When it comes to the look and feel of homes and cottages, the materials used to make exterior walls matter more than you might realize. Wood siding creates a certain look and feel. Cedar shingles are wood too, but lend a completely different character than horizontal boards. Vinyl or aluminium siding creates yet another impression. Bricks are different again, but brick is unique in at least one way. Brick can be both simple and plain, fancy and thrilling. It all depends on how it’s used. I’ve spent the last ten years studying the details behind brickwork that I find exciting, and I’ve worked these details into a plan for an upcoming brick project I have. Perhaps what I’ve discovered will help you bring a beautiful brick project to your own life sometimes, too.
The most impressive brick buildings I see are almost always at least 75 years old. Where modern brickwork tends to be quite plain, older brickwork is more likely to use the three elements of colour, texture and pattern in ways that add a lot of enduring beauty. I created the brick plan you see here to use these three elements in a rural garage/studio project of my own. The idea is to conjure the old-time look and feel of brick buildings that used to be common, yet almost never get built today. This traditional styling might not be for everyone (no style is), but it offers lessons on how new brickwork can move beyond the ordinary.
The first thing to notice is the way lighter bricks are used to define the edges of windows and doors. The alternating pattern of long and short bricks on vertical edges work together with the thick arches above openings. There are simpler ways to span openings than arches like these, but arches offer two advantages. Besides adding visual details, they span openings with no metal supports that can rust and fail. Arches are both beautiful and practical.
My scale plan also shows how the red brick is actually a combination of two shades arranged in a random pattern. This detail is a throw-back to the days when bricks were made from natural clay dug from the ground and fired without much refinement. Natural variations in colour of the clay led to bricks with varied shades. While colour variations in brick began as an organic reality, it also happens to look great in many situations. This is one reason reclaimed brick remains popular and it’s also why brick manufacturers intentionally create different shades of new brick in a single type. If you’re looking for a traditional appearance, choose a brick style with varied shades. Single-colour brick creates a more modern flavour.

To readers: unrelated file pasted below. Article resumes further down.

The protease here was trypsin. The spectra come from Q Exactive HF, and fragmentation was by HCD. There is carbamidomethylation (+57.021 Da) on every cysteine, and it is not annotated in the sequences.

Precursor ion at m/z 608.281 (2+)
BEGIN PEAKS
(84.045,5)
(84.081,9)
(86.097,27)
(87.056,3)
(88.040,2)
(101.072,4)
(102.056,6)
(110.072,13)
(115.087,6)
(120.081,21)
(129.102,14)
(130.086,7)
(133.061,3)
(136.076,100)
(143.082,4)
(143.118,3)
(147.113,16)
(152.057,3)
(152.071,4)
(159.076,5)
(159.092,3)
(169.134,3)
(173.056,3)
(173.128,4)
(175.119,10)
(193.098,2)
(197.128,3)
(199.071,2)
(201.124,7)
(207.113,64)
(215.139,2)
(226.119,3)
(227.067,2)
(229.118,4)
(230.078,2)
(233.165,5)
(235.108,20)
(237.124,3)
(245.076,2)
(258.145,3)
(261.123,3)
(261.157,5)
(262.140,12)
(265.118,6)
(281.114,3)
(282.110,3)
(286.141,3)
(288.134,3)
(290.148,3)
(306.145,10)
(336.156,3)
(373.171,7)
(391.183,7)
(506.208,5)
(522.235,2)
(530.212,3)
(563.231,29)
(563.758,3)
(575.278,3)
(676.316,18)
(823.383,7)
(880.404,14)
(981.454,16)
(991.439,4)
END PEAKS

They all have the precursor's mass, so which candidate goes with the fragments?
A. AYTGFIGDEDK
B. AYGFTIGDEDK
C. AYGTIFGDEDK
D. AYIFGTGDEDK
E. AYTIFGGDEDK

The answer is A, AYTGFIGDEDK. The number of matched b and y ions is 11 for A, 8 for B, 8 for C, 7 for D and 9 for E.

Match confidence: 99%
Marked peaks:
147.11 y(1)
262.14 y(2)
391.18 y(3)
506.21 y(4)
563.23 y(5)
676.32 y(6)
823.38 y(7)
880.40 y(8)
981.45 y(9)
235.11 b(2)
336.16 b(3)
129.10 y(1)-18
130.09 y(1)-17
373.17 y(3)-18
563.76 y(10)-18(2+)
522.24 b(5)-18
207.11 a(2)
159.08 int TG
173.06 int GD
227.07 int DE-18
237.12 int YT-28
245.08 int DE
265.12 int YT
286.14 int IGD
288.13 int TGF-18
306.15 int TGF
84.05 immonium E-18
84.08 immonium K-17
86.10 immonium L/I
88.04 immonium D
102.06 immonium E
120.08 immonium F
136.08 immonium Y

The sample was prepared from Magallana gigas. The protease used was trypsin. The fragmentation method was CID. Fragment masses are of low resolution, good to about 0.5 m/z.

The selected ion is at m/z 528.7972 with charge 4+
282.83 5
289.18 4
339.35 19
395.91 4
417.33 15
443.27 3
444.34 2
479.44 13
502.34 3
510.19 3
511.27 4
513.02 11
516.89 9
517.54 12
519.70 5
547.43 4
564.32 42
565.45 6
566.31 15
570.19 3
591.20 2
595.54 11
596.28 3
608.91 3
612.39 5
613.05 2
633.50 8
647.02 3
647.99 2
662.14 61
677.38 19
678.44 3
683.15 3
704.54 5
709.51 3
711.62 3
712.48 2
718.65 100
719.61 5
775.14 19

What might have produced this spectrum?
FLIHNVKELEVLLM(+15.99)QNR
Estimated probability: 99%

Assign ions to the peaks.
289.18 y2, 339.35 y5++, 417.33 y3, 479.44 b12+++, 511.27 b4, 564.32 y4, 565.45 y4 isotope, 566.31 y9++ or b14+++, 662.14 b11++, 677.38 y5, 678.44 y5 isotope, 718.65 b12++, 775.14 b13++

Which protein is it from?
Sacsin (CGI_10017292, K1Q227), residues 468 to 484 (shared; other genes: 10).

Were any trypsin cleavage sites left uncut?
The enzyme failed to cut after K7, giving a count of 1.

Banding with different colours of brick is another design element that used to be common but is now largely forgotten. Of all the features of fancy brickwork, banding is the most powerful and noticeable. That’s why you should only use it as part of a definite plan. The design here was drawn around actual measurements for doors and windows, and actual sizes of brick and mortar joints.
Some people might argue that the more intricate look of traditional brickwork is just the style preference of yesteryear, but that notion misses the mark. The reality comes down to economics, at least in part. Once upon a time, the cost of labour to install brick was 1/3 of total job cost. These days labour costs 2/3 of the total cost. This shift pushes projects towards simpler, less sophisticated visual results, but this doesn’t seem wise to me. Since the extra cost of more skilful brickwork is spread out over many decades, it amounts to nothing significant at all over the long haul. As usual with so many things in life, looking beyond ourselves and our own timelines is part of making beautiful things happen.
Steve Maxwell gets excited about things as simple as bricks. Visit https://baileylineroad.com/classic-brick/ to learn more about the details behind beautiful brickwork.
Steve Maxwell and his wife Mary live on a 90-acre modern homestead on Manitoulin Island, Ontario in a stone house they built with local materials beginning in 1985. Steve is Canada’s longest-running home improvement and how-to columnist and editor of Home and Property. He divides his time working on the land, building things large and small, and creating articles and how-to videos that teach sustainable, self-reliant, hands-on living skills. Steve’s website, Bay Line Road, is named after the rural road where he and Mary live with their five kids.